Unlikely Survival


Coming Out of the Ice: An Unexpected Life, by Victor Herman, New York and London: Harcourt Brace Jovanovich, 1979, 369 pp., $12.95.

Even after inoculation by such accounts of the Soviet holocaust as The Gulag Archipelago trilogy, the reader will find Victor Herman's book at times almost too excruciating to read. The story of an American who left with his family at age 16 to build trucks for Stalin, Coming Out of the Ice is about torture overcome by optimism, about fate mocked with common sense and even humor. The style is direct, its simplicity revealing the intensity of pain with understated eloquence. Victor Herman was no dissident, no intellectual—a mere boy at the time of his arrest for the crime of refusing to surrender his US citizenship.

The story begins in 1931, when Victor Herman had followed to the Soviet Union his father, Sam, a poor immigrant Jew with visions of socialist equality. Sam's ideals had suited his employer, Henry Ford, just fine. Ford did business with anyone; "it didn't matter what the politics were," writes Victor Herman, "it only mattered where the marketplace was." That marketplace, as it turned out, swallowed some of the partners.

Yet Victor Herman, however implausibly, survived to testify. In fact, the book's subtitle, "An Unexpected Life," captures the surprise that death should have been intimidated by a kid determined to defy his torturers to, some day, come home. It took 45 years for him to return to Detroit, but return he did. Coming Out of the Ice is the record of that miraculous feat.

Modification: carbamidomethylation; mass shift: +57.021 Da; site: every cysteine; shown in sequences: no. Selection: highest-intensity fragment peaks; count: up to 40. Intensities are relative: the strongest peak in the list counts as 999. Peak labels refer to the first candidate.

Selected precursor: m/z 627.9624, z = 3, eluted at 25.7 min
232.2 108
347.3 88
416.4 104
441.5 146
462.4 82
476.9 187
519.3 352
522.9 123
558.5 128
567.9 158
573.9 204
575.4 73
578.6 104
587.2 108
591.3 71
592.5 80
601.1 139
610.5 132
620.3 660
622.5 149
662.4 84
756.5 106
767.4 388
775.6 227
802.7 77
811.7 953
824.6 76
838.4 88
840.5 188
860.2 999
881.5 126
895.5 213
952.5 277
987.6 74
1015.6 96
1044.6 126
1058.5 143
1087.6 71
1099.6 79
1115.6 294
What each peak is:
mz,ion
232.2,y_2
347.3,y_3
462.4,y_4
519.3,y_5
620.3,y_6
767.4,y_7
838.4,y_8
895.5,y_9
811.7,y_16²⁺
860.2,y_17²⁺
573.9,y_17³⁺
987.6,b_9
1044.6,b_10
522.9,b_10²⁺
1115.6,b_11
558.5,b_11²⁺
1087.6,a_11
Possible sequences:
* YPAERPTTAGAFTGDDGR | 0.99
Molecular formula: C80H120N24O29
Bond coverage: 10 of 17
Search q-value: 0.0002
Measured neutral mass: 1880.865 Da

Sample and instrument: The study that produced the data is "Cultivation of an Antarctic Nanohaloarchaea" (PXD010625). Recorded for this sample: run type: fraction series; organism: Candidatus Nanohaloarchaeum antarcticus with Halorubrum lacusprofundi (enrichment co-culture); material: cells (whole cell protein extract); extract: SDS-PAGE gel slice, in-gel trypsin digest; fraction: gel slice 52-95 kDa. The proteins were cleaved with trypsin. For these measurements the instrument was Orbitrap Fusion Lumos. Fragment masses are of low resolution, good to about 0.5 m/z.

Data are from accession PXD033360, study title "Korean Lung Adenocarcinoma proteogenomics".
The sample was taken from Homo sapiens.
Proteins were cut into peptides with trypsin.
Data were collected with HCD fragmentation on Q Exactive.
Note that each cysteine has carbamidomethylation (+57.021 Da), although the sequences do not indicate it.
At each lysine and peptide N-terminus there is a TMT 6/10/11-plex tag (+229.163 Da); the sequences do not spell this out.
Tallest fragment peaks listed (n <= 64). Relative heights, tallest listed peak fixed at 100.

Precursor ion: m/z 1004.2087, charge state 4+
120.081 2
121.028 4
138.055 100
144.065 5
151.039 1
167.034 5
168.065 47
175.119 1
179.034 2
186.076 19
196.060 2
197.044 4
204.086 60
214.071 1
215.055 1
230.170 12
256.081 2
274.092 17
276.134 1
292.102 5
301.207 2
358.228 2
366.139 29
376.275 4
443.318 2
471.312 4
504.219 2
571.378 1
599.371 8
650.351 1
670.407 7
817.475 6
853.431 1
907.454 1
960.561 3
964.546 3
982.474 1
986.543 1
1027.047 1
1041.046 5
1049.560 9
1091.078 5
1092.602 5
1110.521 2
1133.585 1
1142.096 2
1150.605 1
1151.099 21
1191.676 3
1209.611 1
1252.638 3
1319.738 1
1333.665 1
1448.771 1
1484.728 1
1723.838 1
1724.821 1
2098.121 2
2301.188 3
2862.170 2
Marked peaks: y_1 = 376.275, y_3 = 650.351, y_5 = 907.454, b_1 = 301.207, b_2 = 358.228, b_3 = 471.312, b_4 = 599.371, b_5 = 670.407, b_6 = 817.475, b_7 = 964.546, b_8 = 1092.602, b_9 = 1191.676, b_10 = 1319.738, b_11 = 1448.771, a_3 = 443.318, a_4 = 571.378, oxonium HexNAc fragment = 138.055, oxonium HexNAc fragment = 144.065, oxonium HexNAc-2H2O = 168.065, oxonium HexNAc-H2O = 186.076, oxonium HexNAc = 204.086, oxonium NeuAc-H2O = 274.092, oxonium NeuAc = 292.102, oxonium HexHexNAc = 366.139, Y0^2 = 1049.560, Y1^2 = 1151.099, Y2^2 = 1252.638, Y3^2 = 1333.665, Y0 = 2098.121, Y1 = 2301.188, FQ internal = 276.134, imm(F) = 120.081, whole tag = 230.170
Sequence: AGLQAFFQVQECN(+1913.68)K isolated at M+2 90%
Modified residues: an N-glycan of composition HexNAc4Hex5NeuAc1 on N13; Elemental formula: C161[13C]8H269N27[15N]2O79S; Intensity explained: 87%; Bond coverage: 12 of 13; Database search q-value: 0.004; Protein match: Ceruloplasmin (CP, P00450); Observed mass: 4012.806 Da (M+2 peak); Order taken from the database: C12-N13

Among the miracles that saved his life was the idea to eat a loathsome mammal, unspeakably repulsive: the Gulag rat. I mean that literally: a monstrous kind of rat, the variety of rodent grown enormous by feeding on corpses discarded in the virtually unapproachable outhouses. Unapproachable, at least, to one less determined to outwit his executioners. (It is interesting that nearly all of his fellow prisoners turned down his offer to share with them some of his rat, so disgusted were they by the beast and its nest. Yet he describes numerous instances of cannibalism in the camps—often involving self-mutilation. What does it take to have to eat your own leg?)

The suspense and drama of this book would alone earn it a place on the bestseller list. But Coming Out of the Ice is much more than a well-written tale of unlikely survival. It is also a comment about our own government. A comment, for example, regarding the fact that hundreds of Americans who went to the Soviet Union on the Ford project were never to return, victims of the Stalinist purges, with no noticeable official US concern. A comment, too, about the fact that, while one of our citizens was risking his life to catch scavenger rats, his Soviet guards were feasting on canned food…Made in America! A comment, finally, about President Carter's human rights policy: the president, to this day, has never seen fit to meet with Victor Herman.

But ultimately the story is to be appreciated for its spirit, its grace, its unaffected dignity. This is not an innocent book—it cannot be, written as it was by a man who survived on raw rat. It is nevertheless a tribute to innocence: not to the naivete of the myopic capitalist, nor to the gullibility of the utopian dreamer, but to the faith that ice need not freeze the arteries, provided there is enough hope to kindle the inner fuel. Victor Herman is an example of how much of that hope there may be—hope, perhaps, for us all.

Juliana Geran Pilon is the author of Notes from the Other Side of Night (Regnery/Gateway).